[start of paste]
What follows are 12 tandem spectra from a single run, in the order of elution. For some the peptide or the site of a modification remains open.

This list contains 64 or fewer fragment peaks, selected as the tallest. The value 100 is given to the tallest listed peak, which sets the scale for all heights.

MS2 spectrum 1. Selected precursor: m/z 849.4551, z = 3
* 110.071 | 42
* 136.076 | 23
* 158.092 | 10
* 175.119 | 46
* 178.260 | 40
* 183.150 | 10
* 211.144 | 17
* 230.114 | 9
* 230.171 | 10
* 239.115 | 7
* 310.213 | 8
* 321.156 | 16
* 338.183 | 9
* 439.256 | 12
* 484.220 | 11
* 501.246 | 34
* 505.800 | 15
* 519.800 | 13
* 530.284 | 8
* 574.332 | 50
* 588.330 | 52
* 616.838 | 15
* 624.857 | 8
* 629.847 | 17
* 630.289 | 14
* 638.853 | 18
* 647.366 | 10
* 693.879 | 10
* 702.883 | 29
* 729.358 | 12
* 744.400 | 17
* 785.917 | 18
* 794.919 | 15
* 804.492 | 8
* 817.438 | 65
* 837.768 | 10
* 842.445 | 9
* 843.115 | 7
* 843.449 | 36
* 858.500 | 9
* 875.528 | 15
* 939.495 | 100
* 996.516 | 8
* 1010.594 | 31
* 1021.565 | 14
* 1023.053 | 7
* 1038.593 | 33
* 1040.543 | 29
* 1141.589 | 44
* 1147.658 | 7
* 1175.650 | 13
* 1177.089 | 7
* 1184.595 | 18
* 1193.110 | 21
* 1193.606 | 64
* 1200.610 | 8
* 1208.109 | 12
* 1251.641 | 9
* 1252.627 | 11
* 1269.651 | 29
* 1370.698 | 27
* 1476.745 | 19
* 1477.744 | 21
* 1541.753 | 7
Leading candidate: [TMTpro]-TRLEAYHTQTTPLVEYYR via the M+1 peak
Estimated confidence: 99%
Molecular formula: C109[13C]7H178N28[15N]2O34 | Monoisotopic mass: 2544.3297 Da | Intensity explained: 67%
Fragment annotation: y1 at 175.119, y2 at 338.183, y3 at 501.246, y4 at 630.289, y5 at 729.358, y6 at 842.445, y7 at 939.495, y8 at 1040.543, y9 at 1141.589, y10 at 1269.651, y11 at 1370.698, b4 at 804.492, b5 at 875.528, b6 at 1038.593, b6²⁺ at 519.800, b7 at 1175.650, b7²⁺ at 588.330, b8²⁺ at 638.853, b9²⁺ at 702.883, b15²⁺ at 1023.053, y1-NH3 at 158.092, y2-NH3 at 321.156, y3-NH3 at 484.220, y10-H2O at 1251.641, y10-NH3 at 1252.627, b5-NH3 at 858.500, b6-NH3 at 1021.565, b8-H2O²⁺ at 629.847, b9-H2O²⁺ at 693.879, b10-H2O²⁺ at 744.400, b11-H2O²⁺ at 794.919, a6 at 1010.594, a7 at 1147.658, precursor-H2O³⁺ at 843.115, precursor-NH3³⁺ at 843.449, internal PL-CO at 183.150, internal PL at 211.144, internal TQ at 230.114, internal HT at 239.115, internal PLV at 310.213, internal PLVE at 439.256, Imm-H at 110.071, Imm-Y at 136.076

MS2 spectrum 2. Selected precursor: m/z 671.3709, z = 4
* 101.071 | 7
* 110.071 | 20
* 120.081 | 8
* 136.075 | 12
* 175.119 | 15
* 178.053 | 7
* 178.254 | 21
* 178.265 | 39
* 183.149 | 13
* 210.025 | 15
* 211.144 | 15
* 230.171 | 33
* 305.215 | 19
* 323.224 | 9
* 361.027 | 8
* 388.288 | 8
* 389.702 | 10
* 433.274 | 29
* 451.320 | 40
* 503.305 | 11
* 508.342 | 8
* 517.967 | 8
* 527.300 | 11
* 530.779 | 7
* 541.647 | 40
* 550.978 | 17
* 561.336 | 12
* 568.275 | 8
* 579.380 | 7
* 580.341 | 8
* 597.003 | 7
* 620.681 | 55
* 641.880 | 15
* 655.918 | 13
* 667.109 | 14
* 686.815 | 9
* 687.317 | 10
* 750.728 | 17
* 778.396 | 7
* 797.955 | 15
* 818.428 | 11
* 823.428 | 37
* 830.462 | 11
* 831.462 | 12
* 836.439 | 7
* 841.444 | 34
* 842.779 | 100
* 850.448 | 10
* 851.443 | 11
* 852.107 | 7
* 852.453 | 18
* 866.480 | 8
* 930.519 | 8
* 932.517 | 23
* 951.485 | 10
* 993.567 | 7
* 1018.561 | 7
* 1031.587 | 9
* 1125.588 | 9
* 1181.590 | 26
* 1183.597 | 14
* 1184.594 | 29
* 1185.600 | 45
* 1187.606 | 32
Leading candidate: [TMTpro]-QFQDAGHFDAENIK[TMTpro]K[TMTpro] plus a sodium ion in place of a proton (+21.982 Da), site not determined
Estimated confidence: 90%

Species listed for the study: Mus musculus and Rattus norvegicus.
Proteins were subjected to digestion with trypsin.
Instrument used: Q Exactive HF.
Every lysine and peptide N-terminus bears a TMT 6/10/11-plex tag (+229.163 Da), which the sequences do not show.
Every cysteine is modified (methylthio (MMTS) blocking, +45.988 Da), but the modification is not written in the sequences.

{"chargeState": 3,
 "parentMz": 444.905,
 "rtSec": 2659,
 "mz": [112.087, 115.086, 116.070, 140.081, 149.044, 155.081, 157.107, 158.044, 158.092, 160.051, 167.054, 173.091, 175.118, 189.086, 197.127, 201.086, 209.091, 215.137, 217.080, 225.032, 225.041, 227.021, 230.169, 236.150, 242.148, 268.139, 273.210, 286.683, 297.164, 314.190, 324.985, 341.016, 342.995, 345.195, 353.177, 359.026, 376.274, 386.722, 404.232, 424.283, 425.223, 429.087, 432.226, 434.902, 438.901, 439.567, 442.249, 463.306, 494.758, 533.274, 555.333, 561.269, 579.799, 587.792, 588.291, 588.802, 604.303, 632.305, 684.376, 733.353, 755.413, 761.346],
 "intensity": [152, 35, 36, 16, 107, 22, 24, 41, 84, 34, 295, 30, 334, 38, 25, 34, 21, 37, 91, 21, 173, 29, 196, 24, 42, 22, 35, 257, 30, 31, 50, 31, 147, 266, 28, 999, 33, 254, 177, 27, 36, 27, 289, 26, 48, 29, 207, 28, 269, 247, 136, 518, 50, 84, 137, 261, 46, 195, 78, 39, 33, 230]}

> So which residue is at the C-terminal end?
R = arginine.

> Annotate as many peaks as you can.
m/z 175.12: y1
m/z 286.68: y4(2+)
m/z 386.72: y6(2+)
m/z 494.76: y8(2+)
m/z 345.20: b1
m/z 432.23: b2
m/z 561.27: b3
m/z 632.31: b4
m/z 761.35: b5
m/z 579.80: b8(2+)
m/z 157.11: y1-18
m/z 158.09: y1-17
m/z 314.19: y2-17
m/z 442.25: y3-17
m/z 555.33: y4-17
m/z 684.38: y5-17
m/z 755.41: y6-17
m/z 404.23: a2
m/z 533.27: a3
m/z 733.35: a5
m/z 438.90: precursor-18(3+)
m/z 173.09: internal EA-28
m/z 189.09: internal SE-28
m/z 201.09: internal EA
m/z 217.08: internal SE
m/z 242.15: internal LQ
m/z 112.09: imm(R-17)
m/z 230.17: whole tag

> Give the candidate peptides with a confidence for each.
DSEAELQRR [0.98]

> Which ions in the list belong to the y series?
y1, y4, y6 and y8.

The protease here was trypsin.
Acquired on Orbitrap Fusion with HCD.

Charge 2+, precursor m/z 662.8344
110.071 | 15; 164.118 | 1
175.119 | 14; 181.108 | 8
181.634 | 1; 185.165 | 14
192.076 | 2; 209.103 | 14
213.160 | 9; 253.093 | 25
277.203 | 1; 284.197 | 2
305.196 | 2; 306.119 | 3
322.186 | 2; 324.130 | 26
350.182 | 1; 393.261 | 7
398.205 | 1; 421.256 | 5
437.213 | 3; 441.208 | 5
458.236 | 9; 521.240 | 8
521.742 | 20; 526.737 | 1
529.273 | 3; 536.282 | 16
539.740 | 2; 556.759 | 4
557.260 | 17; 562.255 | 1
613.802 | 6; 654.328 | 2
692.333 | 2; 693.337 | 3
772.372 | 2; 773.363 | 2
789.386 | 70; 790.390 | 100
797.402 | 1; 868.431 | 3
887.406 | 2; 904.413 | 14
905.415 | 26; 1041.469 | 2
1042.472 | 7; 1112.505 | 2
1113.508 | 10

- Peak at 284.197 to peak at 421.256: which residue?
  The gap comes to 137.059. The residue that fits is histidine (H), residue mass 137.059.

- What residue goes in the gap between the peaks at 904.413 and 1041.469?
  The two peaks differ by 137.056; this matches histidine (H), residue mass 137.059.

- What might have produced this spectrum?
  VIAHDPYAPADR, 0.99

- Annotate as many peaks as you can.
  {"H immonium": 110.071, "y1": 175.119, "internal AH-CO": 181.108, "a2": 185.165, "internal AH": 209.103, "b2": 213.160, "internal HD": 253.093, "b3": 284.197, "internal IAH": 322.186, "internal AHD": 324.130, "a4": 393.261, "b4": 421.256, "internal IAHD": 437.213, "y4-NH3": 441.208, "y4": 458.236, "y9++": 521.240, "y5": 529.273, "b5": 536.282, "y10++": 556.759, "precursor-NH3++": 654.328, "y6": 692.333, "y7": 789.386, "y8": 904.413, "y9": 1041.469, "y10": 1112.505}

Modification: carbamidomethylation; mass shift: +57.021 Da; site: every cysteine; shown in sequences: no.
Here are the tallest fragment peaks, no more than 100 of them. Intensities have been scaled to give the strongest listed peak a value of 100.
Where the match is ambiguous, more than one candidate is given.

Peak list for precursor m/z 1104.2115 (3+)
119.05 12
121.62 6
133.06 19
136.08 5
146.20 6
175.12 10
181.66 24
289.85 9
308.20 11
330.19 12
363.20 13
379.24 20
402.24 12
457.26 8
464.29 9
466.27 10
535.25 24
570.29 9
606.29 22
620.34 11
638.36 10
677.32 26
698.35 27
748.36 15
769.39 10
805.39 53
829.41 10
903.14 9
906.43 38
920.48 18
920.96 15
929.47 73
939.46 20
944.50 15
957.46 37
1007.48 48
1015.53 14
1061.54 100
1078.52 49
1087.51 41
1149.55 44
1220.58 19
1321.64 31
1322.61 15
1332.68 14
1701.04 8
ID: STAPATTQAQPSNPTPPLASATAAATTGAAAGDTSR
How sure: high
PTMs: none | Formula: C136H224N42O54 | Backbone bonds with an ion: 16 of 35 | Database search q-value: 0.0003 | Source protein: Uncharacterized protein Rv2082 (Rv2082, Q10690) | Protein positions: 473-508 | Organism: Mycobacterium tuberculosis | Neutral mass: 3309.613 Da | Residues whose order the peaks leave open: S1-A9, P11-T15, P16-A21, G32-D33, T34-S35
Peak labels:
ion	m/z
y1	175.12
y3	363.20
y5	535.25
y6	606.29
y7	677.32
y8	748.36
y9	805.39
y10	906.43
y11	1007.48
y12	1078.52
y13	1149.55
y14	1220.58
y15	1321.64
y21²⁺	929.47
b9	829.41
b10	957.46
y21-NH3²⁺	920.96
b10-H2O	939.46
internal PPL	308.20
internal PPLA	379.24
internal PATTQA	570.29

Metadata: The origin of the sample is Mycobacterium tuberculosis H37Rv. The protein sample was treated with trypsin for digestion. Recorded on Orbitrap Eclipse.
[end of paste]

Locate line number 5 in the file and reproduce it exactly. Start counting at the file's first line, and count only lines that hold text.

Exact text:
* 136.076 | 23